For some the world is their oyster and for others, well, they are living in a shell.

Since mankind began, we have had the tendency to be nomadic—searching for a sense of security or allowing curiosity to take the lead. The simple fundamentals of fresh water, cool air, clean terrain, natural food and good sleep exist in almost every corner of the earth. These days, it is hard to find a place that does not provide such essentials. An Airbnb apartment, a reasonable hostel, a quaint bed and breakfast inn in an elusive city have these essentials. I have family and friends who love their lives so much that their routines are their oasis. The place they grow up in is the place they stay to build their families and also where their families will build their own. They would travel to take “time off” but come back to their kampung (a Malay term for village) or châteaux, because to them it has the best kopi (coffee, also, Malay) and homemade wine. Whatever the drink or dish may be, it brings out an absolute divine solace of their childhood which inherently manifests a sense of endless comfort.

Comfort. A term so broadly defined that one would start to wonder the stored memories. 30 years later, the idea of having my baby bolster around might scare other roommates but bring a good night’s sleep after a long day. Perhaps it is like having a club sandwich at Subway, which happens to present itself similarly across the world (but not in price, definitely) and tend to be served in spaces with the same metal tops and chairs, and bread yeast-y scent. I find similarities in different cities such as Sydney, London, New York, Yangon, Vientiane, Toyko and even Petaling Jaya—the cohesive sense of unity with strangers assembling in shared spaces. Spaces like eateries, book shops, clothing retailers or grocery stores. The differences are in the historic nature of physical buildings, the way habits are carried out, and momentum of life.

I am deeply drawn to finding these elements in obscure places. I find them while being off the grid, cruising along unknown paths and discovering familiar things. Morning rituals might be different for a city dweller in Melbourne compared to a country man in Bagan, but they share the same act of getting a cup of coffee or tea, having deep fried fritters (donuts or you tiao), perhaps taking a moment of gratitude for the day and then getting on with work. I have long felt that office breadwinners in big cities who work from nine to five are no different from people working on the assembly line. How has it changed from the Industrial Revolution in the early 1900s? Perhaps we have experiences that differ, but ultimately, as my anatomy and physiology lecturer says, at the cellular level we are all the same.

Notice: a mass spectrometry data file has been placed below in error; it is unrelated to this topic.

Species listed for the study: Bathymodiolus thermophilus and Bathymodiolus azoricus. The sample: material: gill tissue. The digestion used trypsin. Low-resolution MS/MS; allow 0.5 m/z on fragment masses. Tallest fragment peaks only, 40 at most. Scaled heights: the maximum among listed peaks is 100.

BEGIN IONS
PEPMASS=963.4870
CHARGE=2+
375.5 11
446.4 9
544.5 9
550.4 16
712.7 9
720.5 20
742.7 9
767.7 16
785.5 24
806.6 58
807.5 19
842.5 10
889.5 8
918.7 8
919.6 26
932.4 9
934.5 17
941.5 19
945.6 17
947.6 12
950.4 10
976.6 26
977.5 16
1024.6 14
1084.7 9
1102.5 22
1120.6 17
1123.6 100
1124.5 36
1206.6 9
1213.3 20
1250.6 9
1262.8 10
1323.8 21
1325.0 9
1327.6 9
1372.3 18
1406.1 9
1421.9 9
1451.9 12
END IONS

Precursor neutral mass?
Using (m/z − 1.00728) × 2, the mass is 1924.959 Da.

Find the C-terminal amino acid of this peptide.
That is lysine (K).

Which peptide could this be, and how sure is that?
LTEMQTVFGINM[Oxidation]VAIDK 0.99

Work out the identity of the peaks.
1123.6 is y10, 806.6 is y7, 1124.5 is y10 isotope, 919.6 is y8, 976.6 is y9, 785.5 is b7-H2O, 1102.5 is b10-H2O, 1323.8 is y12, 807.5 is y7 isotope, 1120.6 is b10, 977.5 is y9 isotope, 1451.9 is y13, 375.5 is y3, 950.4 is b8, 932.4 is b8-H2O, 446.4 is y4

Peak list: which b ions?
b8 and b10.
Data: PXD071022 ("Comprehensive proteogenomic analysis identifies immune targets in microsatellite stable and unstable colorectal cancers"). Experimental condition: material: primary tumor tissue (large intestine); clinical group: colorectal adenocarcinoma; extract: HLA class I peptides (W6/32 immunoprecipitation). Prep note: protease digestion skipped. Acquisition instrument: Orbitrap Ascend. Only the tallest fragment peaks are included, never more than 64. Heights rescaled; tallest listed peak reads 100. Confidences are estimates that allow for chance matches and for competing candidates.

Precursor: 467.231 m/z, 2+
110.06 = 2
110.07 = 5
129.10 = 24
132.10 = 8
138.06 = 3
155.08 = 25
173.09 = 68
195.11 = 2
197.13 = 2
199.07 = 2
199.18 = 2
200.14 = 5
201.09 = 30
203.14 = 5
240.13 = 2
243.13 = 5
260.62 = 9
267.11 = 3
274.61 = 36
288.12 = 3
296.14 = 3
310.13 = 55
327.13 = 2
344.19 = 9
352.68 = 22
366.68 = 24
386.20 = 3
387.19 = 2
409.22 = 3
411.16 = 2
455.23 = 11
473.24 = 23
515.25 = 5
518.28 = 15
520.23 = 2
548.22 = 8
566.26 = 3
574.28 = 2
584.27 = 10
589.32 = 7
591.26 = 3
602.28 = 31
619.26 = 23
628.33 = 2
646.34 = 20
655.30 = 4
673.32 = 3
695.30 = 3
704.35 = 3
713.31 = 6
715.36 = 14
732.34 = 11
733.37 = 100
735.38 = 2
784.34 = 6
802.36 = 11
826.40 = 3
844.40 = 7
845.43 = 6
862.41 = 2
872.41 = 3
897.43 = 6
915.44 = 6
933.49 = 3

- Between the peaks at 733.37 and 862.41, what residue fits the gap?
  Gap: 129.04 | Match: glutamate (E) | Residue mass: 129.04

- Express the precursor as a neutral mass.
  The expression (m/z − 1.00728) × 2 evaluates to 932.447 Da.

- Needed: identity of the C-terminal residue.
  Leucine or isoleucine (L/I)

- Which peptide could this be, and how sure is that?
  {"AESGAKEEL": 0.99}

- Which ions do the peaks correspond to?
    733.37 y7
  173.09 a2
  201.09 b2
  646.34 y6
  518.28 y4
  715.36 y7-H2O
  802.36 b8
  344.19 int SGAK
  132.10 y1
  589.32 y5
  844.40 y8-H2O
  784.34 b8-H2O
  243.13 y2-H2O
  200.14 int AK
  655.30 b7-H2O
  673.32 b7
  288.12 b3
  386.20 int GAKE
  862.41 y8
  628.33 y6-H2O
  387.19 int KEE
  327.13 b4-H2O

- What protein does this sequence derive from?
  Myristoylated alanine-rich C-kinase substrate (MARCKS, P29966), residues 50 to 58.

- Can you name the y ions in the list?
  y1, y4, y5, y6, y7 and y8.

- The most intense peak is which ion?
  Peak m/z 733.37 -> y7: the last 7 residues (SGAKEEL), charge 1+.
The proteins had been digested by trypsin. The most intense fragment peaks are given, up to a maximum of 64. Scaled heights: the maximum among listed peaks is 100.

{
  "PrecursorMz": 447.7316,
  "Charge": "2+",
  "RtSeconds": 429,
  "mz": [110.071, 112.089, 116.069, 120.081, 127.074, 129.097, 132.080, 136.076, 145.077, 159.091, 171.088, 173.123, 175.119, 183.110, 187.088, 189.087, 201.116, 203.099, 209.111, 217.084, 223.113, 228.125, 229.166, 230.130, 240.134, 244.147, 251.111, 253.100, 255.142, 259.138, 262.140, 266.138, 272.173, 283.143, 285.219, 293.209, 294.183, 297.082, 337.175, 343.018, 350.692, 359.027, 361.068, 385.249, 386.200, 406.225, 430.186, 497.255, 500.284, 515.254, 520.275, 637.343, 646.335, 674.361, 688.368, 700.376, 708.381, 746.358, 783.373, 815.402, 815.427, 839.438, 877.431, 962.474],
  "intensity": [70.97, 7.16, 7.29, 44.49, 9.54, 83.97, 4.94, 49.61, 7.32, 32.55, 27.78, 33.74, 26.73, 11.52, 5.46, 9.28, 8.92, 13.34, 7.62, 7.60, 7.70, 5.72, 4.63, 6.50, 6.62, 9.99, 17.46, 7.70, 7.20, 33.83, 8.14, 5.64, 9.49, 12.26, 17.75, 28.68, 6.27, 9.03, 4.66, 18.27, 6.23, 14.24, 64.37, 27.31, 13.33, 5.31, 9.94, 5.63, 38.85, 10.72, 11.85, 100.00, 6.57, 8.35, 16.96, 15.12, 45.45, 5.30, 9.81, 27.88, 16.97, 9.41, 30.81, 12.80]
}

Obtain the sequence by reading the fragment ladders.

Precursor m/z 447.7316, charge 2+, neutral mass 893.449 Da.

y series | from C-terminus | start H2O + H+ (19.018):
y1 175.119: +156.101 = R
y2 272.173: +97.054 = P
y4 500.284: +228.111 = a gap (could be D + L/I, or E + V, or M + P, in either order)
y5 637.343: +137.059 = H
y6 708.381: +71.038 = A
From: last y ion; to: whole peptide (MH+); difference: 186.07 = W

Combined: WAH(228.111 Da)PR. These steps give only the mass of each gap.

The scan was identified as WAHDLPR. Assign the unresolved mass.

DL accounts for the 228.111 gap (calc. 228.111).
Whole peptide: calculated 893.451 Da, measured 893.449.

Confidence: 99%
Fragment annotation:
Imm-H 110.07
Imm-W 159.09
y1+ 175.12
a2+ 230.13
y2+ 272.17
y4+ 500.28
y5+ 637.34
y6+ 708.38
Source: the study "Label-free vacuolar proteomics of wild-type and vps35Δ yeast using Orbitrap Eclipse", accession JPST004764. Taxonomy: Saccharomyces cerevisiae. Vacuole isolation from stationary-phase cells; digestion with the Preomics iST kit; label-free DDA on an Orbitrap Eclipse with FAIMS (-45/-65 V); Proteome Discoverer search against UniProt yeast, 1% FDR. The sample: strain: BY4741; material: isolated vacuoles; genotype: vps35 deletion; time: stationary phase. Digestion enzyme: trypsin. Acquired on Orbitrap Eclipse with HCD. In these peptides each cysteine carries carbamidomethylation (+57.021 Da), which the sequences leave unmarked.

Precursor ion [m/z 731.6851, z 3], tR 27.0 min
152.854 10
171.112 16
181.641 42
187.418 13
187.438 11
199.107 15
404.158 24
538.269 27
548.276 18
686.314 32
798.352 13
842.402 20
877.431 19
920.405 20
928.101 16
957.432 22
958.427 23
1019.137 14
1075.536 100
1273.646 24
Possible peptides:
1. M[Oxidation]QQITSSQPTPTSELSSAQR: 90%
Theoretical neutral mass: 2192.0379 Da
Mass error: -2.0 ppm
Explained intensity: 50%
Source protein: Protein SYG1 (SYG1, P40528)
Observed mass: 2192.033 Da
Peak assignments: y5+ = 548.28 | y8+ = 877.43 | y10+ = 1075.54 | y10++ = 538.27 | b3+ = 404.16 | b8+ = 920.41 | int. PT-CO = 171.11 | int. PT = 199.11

“读万卷不如行万里路,行万里路不如人无数, 人无数不如名家指路,名指路不如自己。”

The Chinese proverb translates as:
It is better to travel ten thousand miles than to read ten thousand books,
It is better to comprehend life on your own terms than finding guidance. 

Have you ever sat on a bench just to observe the space and soak up the atmosphere? How fast the people move or how slow they show their gratitude? Or the fundamental values that shaped their culture and philosophy of life? How do these experiences speak to you?

There were significant points in my life when I felt compelled by my environment or thoughts. So taken aback with an eagerness to progress, it changed the course of my routines. Nevertheless, I am still searching for these same elements and learning new ones in undiscovered places.

Afterall, it is about the experiences.


自人類誕生,我們就有循著安全感或好奇心流浪的傾向。幾乎世界的每個角落都有淡水、冷氣、幹凈的地面、天然食物和優質睡眠。 在這個時代,很難找出達不到這些基本條件的地方了。一間 Airbnb 公寓,一家價格合理的青年旅社,一處偏僻城市裏古怪的民宿都能滿足以上需求。而對那些深愛自己生活的朋友和家庭來說,日常本身即是樂土。他們和後代在自己成長的地方建立家庭。雖然這些人也會通過旅行來獲得“暫停“的一刻,但還是會回到自己的 kampung(馬來語的 “村莊”)或城堡,因為在他們眼中,那裏有最棒的 kopi(馬來語的 “咖啡”)和自制紅酒。不論餐桌上有什麽,都能勾起慰藉人心的童年回憶,而這本身就給予我們無盡的安心感。



中國有一句古話說: “讀萬卷書不如行萬裏路,行萬裏路不如閱人無數, 閱人無數不如名家指路,名師指路不如自己領悟。”




Denise Hung is a mileage collector, on a plant-based diet, and enjoys immersing herself in nature and being upside down on a yoga mat. Denise graduated with a patisserie degree and lived in Yorkshire, Orlando & Santa Monica, and is about to leave Singapore for Hong Kong. She has co-written a cookbook (Kitchen Stories) with a talented food stylist, Elodie Bellegarde, and is thinking of publishing another book. While on this journey, she often contemplates about the impermanence of form and bring awareness towards the space within.

Denise Hung 基於美食的旅程裏數收集者,喜歡將自己沈浸在自然中,在瑜伽墊上翻轉倒立。Denise 是西點師畢業,曾居住在 Yorkshire, Orlando & Santa Monica,即將離開新加坡啟程香港。她曾和有才華的食品設計 Elodie Bellegarde 一起編寫了一本食譜(廚房裏的故事)。如今她正為另一本書的出版做打算。在旅程中,她通常會去思考形式的無常,並將覺知帶向內在的空間。